istered, shall be to some extent corrected. Let us consider for a 
moment the several elements, which enter into the general idea of 
an orderly administration of justice. 

Very much depends, of course, upon the demeanor of the 
Presiding Judge, whose Court in all its departments cannot fail to 
be disorderly, unless he, as well by example as by precept, com- 
mends order as its first law. No doubt, there may be false or 
exaggerated ideas upon this point, and the dignity of a Court may 
be very erroneously thought to consist in a certain magisterial 
reserve, which suitably enough accompanied the robes and wigs 
of a former age, but is ill adapted to the genius of the 19th cen- 
tury. Still the authority of a Court ought never to be surren- 
dered. Whenever it is, order also disappears, and all becomes 
confusion and misrule. Among the particulars to which the grand 
principle now referred to may be usefully applied in this Court, 
may be mentioned the following. All causes will be entered upon 
a regular docket, and tried or disposed of in numerical succession, 
as in the higher Courts of the Commonwealth. While the Court 
is in session and engaged in its business, loud conversation will be 
forbidden, and the same proprieties of deportment exacted, which 
are usually expected in forensic or parliamentary assemblies. 
Counsel, officers and witnesses will address the Court, and not 
each other. The former will be governed by the established rules 
of opening and closing an argument, each being allowed to reply 
to the other, but not to interrupt, or to prolong the discussion 
beyond these limits, or to agitate a point after it has been once 
decided by the Court. With regard to officers, while I would 


encourage all the substantial freedom and familiarity which long 
and pleasant intercourse has promoted, they will not misunder- 
stand the reasons, for demanding a somewhat more formal mode of 
executing their functions in Court. More real fidelity and pro- 
priety, in the performance of their responsible duties, than have 
been manifested in times past, it would be unreasonable indeed to 
expect or require.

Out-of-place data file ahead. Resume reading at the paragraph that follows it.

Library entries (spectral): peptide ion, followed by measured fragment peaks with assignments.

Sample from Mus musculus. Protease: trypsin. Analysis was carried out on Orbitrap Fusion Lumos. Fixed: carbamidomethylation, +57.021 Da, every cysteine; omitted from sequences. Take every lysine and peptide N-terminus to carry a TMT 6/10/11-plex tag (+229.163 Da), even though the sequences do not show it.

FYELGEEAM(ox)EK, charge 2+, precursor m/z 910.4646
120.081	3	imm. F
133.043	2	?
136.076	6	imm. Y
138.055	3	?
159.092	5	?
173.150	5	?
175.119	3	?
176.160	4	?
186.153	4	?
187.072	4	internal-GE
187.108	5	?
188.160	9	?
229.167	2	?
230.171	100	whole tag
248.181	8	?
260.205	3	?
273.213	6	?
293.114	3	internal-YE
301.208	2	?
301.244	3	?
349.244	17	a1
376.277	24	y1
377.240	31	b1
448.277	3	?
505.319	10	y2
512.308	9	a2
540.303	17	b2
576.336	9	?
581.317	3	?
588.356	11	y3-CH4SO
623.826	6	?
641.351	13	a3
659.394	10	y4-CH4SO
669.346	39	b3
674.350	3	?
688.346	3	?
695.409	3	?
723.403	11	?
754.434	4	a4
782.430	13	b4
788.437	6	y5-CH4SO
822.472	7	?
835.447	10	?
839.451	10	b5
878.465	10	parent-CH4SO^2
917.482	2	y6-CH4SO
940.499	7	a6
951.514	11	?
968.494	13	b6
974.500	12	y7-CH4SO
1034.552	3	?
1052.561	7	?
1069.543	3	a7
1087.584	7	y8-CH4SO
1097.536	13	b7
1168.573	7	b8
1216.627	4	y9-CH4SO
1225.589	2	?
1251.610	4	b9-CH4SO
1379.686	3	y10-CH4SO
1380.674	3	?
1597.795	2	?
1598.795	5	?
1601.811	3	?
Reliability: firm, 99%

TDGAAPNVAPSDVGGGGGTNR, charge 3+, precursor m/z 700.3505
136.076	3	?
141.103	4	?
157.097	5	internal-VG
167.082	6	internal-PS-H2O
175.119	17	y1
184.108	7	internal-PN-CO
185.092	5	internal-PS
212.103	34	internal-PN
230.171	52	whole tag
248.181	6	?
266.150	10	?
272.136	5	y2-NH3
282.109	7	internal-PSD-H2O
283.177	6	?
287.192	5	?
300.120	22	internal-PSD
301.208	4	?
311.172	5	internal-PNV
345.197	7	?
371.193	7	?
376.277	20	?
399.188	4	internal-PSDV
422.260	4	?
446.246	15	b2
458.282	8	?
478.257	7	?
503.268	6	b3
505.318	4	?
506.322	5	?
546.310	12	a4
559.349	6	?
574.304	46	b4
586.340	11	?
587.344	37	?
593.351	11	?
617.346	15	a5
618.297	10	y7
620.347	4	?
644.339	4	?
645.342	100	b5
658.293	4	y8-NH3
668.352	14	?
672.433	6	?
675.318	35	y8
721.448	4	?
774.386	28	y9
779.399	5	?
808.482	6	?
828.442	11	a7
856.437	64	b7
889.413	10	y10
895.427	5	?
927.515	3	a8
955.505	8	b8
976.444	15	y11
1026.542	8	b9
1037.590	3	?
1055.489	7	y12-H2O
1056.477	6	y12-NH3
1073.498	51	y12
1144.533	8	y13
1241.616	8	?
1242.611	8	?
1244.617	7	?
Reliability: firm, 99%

Witnesses — by far the most important subordinate agency in 
the administration of justice — will be required to conform to the 
established rules of testimony ; which, perhaps, more than any 
other principles of the law, rest on the solid foundations of reason 
and common sense, and have been sanctioned and illustrated by 
the most profound judicial minds of England and America. While 
the most searching cross-examination will be allowed, a witness 
will always be protected from undue severity, irrelevant questions, 
or personal imputations and attacks ; but at the same time com- 
pelled, under the penalties of a contempt, to answer all pertinent 
inquiries. In criminal cases, where witnesses are called for the 
defence, and more especially where the accused appears by coun- 
sel, I shall endeavor to maintain the somewhat difficult proper 
equilibrium, between the duties of a prosecutor, bound to expose 
false testimony and discredit a perjured witness, and of the Judge, 
■who is to hold the scales even between the government and the 

One of the most delicate responsibilities resting upon the Jus- 
tice of a Police Court, is that of deciding, whether to entertain 
or dismiss the numerous applications for the original process of 
the Court, in cases of alleged crime. On the one hand, a com- 
plaint may be made from mere malice, or to forestall a similar one 
from the accused against the accuser — it being a popular super- 
stition, that the relative position of parties, being thus once fixed, 
can never be reversed. On the other hand, while the immediate 
excitement of a recent quarrel, or a grudge of long standing, may 
be the impelling motive for a complaint, yet the complaint itself 
may be well-founded, and the case may present one of those nu- 
merous instances in the economy of Providence, where one sin is 
made the instrument of exposing another, and adverse parties, 


who in different ways are the common enemies of society, through 
mutual hatred most undesignedly work for the public good. In 
general, if a crime is believed to have been committed, whatever 
may be the motive for prosecuting it, the process of the Court 
ought to issue ; and the distinction between different applications 
should be, that, where personal irritation or hostility is the imme- 
diate incitement, a rigid preliminary examination should be had 
of the complaining party, and, if other persons were present at the 
alleged offence, their statement, if possible, be obtained, before a 
warrant is made. In the ordinary routine of crime, however, in 
this City, the difficulties above referred to are comparatively of 
infrequent occurrence. A large proportion of prosecutions are 
for offences committed in the view, or within the personal knowl-